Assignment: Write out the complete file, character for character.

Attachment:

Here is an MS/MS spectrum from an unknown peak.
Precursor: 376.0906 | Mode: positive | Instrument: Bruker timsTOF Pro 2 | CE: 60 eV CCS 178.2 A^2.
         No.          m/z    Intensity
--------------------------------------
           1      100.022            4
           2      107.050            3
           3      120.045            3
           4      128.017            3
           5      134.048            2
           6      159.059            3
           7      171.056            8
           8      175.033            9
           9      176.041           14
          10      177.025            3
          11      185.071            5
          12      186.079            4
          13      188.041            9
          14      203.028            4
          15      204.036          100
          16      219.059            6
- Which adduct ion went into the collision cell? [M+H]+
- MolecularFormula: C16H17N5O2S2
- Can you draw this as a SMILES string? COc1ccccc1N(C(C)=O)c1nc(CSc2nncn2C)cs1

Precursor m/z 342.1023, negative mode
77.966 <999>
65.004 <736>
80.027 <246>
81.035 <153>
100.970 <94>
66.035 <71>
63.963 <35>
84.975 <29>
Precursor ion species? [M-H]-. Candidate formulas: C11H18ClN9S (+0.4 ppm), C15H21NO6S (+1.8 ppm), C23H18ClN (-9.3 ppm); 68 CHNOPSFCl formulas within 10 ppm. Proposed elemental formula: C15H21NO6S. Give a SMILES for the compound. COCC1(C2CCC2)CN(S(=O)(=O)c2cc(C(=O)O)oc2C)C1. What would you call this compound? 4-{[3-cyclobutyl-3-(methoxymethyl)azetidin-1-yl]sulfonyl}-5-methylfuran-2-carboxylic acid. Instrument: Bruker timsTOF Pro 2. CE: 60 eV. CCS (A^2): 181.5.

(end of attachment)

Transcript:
Here is an MS/MS spectrum from an unknown peak.
Precursor: 376.0906 | Mode: positive | Instrument: Bruker timsTOF Pro 2 | CE: 60 eV CCS 178.2 A^2.
         No.          m/z    Intensity
--------------------------------------
           1      100.022            4
           2      107.050            3
           3      120.045            3
           4      128.017            3
           5      134.048            2
           6      159.059            3
           7      171.056            8
           8      175.033            9
           9      176.041           14
          10      177.025            3
          11      185.071            5
          12      186.079            4
          13      188.041            9
          14      203.028            4
          15      204.036          100
          16      219.059            6
- Which adduct ion went into the collision cell? [M+H]+
- MolecularFormula: C16H17N5O2S2
- Can you draw this as a SMILES string? COc1ccccc1N(C(C)=O)c1nc(CSc2nncn2C)cs1

Precursor m/z 342.1023, negative mode
77.966 <999>
65.004 <736>
80.027 <246>
81.035 <153>
100.970 <94>
66.035 <71>
63.963 <35>
84.975 <29>
Precursor ion species? [M-H]-. Candidate formulas: C11H18ClN9S (+0.4 ppm), C15H21NO6S (+1.8 ppm), C23H18ClN (-9.3 ppm); 68 CHNOPSFCl formulas within 10 ppm. Proposed elemental formula: C15H21NO6S. Give a SMILES for the compound. COCC1(C2CCC2)CN(S(=O)(=O)c2cc(C(=O)O)oc2C)C1. What would you call this compound? 4-{[3-cyclobutyl-3-(methoxymethyl)azetidin-1-yl]sulfonyl}-5-methylfuran-2-carboxylic acid. Instrument: Bruker timsTOF Pro 2. CE: 60 eV. CCS (A^2): 181.5.